Photographs & Memories: Reviving Family History

“A photograph taken today is a lifetime of yesterdays preserved for all the tomorrows.” – Author Unknown

Life moves fast and we capture it as we can. Weddings. New baby. Kindergarten. Graduation. Family reunions. For many generations, the family photo album or shoebox was the way to collect these memories. Now the trend is for selfies and cell phone photos.

How many photo albums or shoe boxes do you have? I have many! As the daughter of a genealogist, I was trained to document and date every picture. As a story teller, I told each picture’s story through a series of clever captions. (I never pursued ‘scrapbooking’, however, because that was just too time consuming. Does scrapbooking even exist anymore?)

How often do you revisit your photographic treasures?

It wasn’t until illness hit my previous father-in-law (I don’t like the prefix ‘ex’) that my daughter was overcome with grief. He was recently diagnosed with bone cancer following a series of TIAs and recent falls. Although her relationship with her father is strained, she wanted to remember. She wanted to smile. She wanted to release the sorrow. The solution: digging out the family photo albums.

Did pulling out the photo albums help?

YES!

We laughed. We cried. We laughed even more. We recalled favorite stories. We put together different viewpoints from the same event and scraped together vague memories from almost-forgotten family stories.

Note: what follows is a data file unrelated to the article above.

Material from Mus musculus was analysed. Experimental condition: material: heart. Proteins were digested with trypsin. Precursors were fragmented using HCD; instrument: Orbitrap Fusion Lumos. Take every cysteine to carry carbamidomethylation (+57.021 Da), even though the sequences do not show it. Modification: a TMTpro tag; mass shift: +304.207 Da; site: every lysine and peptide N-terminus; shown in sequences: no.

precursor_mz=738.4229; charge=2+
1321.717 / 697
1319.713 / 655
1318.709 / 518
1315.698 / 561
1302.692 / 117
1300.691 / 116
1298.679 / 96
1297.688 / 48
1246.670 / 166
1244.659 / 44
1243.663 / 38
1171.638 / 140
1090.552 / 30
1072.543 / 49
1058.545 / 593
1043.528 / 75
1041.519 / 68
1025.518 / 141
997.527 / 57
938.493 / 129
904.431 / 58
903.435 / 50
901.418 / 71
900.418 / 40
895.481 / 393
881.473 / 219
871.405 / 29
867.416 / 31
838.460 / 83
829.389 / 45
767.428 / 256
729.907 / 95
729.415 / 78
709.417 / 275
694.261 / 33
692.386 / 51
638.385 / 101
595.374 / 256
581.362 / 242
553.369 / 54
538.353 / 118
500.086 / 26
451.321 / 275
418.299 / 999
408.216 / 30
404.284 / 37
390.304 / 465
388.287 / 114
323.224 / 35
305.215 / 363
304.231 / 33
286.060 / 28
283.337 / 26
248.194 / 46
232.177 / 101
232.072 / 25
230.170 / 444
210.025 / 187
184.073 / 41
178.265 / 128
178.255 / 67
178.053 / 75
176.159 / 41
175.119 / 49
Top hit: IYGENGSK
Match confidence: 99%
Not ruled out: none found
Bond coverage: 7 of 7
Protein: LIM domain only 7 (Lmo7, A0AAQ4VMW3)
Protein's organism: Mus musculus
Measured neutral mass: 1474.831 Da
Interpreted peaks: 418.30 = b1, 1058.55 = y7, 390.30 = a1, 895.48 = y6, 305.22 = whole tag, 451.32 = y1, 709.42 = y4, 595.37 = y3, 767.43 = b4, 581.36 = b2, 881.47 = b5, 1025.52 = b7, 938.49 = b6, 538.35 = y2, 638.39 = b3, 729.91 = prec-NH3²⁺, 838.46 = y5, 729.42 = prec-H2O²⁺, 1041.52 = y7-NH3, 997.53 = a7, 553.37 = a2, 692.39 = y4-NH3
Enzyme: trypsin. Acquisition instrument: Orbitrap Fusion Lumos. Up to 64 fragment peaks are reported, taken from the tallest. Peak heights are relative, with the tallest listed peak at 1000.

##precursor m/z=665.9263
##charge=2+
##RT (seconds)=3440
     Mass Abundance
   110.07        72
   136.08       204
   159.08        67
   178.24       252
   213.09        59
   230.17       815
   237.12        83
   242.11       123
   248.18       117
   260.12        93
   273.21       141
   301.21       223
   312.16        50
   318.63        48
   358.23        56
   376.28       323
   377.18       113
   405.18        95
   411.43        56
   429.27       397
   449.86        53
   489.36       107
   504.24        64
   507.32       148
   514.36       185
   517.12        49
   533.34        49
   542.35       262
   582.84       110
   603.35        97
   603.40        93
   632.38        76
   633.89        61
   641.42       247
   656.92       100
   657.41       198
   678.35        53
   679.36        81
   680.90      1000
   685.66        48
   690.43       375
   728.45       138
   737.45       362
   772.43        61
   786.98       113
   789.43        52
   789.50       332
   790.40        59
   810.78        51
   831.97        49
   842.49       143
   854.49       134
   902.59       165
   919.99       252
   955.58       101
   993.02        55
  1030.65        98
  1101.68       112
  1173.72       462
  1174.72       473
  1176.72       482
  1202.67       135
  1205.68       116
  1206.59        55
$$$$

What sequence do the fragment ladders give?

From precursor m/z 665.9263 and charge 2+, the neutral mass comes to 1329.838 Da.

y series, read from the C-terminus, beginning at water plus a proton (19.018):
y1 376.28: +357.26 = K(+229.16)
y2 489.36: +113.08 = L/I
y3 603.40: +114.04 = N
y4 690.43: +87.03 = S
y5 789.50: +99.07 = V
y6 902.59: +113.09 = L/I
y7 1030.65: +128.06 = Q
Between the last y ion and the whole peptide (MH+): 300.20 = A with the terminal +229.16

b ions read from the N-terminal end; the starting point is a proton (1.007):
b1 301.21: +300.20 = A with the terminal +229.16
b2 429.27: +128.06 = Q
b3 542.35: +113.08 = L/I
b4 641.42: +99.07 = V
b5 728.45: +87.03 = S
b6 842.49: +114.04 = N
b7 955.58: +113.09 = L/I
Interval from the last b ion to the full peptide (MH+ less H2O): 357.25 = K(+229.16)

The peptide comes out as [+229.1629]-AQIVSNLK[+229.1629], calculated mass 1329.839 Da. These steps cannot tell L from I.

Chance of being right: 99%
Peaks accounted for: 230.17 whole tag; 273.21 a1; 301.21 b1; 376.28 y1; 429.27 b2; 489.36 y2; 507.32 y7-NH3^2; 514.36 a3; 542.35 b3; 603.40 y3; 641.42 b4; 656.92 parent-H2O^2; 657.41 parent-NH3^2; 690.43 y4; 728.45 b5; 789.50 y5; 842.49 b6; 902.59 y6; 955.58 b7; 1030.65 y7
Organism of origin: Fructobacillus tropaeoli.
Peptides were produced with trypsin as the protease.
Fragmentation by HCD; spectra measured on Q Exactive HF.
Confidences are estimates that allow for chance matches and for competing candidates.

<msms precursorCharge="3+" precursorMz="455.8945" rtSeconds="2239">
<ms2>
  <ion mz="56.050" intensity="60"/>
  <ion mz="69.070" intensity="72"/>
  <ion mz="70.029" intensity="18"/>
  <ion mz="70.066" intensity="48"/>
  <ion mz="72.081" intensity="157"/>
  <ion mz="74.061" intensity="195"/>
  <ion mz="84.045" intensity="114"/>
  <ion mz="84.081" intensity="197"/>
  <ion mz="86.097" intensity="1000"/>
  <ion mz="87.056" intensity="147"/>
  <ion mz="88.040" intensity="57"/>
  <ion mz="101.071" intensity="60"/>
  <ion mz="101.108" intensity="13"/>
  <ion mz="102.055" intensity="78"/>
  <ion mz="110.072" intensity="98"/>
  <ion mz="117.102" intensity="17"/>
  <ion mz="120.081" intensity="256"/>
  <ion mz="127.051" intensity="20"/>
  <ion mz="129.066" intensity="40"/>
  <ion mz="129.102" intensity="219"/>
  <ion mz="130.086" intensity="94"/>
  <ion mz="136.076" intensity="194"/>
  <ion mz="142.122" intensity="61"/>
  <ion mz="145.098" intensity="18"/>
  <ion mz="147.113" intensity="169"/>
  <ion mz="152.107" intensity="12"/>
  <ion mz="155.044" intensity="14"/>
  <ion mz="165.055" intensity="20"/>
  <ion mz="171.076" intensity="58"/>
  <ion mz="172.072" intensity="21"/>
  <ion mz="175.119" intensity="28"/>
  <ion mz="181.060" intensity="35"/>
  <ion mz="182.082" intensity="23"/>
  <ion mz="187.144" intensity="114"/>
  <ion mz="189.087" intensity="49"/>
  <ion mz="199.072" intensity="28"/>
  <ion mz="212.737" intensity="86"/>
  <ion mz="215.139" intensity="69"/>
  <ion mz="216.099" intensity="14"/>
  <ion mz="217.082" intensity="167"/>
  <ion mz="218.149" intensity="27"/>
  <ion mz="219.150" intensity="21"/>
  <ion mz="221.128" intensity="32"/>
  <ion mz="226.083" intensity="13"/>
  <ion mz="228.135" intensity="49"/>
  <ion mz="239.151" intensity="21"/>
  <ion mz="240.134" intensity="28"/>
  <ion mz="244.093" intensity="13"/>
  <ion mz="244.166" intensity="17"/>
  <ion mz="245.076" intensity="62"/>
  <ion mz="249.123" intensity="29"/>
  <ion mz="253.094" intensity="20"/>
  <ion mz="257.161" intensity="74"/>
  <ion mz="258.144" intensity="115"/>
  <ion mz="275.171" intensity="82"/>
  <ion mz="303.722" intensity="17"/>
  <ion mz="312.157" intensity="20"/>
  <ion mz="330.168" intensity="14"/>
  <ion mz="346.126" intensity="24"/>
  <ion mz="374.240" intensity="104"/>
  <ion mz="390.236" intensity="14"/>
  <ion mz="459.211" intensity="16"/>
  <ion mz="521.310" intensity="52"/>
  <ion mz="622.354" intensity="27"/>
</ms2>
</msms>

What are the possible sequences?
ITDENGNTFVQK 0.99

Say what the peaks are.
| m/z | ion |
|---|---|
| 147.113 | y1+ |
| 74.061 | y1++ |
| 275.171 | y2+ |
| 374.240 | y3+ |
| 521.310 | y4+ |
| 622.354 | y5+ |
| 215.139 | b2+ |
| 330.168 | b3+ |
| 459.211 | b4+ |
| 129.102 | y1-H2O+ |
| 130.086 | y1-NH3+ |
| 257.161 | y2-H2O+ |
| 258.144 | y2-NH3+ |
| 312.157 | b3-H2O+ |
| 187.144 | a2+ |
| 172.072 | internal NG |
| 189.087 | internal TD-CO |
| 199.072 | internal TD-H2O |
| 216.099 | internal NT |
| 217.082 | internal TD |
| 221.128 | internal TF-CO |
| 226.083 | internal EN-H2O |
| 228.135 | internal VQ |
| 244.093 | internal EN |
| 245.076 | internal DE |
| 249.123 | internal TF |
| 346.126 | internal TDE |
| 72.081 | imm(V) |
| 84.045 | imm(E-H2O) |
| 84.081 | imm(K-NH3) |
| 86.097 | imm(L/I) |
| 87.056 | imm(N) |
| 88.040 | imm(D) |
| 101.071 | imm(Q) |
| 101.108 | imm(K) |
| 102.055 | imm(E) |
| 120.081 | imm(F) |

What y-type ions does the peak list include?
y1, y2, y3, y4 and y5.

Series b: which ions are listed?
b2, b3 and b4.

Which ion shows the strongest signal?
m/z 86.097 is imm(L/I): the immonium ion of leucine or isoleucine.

It was refreshing. It was cleansing.

And I highly recommend it!

Do you want a similar experience? Create your own opportunity with these suggestions.

Gather family around. Typically, a holiday or event such as a wedding brings the generations together, but why wait? If family is geographically close, create your own event. Invite them to bring their photo albums and their brain. It doesn’t matter if the brain is young or old; everyone will have something to contribute. If the family is scattered geographically, there are plenty of online conferencing and screen sharing options that conquer the distance. Use them!

Bring a box of tissues. You’ll need them for tears of sorrow as well as tears of mirth. As my daughter and I discovered, there were more mirthful tears.

Bring your cameras. With everything digital, the process is faster and easier. If you are gathering digitally, screen shots will suffice. The younger generations can conquer the technology easily.

Record the stories. In-person or online, document the stories. Keep the memories alive. Tie them in with the photos.

Get ready! You’ll make new discoveries about yourself and your family. Something that puzzled you for years will now make sense. Those things that were shameful or embarrassing ‘back then’ can now air out. It will be liberating and relieving at the same time, plus will clarify the whys and the reasons of the time.

Forgiveness will be easier. With discoveries and clearing the air, strained relationships may have a chance to recover. Family ties that were frayed can heal and become strong again.

Following our mother-daughter walk down memory lane, my daughter thanked me with a swipe at her eyes. “This is the best gift ever. I needed this.” She confessed that she has nothing of her daughter’s early life to share and photos on Facebook are soon lost forever. She wished she took the time to create photo albums.

My advice to her: it’s never too late.

Advice for the rest of us: rally the gang around and get ready for discovery.

Kristen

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